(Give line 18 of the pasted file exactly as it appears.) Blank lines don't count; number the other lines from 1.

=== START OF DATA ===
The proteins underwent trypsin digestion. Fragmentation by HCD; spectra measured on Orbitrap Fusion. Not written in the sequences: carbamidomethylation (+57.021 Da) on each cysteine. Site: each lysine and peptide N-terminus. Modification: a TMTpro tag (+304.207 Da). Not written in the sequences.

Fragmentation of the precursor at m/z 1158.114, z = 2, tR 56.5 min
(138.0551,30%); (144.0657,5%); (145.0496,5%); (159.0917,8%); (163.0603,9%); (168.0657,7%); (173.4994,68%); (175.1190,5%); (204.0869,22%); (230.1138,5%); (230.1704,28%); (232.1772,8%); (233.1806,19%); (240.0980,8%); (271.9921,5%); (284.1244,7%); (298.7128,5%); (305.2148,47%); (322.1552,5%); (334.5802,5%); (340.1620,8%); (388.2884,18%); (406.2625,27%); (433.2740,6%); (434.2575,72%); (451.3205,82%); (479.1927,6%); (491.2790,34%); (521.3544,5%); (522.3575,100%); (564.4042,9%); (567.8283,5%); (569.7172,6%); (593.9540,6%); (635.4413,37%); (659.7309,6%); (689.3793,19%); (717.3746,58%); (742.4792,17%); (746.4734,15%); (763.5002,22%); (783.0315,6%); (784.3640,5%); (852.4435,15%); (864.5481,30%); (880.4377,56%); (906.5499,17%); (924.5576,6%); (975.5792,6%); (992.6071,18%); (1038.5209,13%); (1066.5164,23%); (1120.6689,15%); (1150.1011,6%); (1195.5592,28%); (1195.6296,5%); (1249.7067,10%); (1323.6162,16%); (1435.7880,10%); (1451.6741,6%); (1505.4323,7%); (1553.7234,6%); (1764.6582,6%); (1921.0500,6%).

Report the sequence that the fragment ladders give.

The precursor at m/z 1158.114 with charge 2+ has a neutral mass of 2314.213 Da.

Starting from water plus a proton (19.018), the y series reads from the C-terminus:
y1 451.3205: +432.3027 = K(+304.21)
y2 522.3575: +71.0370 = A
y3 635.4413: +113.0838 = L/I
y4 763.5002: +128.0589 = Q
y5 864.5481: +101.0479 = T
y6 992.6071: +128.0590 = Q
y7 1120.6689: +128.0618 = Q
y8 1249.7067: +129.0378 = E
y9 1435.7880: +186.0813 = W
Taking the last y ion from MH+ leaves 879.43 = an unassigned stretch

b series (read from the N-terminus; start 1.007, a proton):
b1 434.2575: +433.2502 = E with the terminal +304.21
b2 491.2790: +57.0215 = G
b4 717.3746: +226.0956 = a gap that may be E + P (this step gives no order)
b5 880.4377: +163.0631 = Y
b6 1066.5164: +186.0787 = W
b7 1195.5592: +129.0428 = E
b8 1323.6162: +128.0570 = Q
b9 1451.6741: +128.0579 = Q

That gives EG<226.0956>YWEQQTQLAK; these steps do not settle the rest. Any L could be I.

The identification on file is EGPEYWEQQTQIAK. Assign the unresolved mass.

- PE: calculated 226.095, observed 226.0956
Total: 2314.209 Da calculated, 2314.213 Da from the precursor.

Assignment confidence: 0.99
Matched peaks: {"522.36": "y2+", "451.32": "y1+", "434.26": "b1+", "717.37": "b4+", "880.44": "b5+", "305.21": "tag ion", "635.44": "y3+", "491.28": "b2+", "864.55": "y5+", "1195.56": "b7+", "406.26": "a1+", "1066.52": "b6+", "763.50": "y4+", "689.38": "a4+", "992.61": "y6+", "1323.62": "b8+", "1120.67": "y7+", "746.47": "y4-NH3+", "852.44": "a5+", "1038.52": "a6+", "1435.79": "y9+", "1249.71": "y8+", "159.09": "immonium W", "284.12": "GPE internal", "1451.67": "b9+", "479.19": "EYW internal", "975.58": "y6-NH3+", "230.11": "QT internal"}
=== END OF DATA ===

b1 434.2575: +433.2502 = E with the terminal +304.21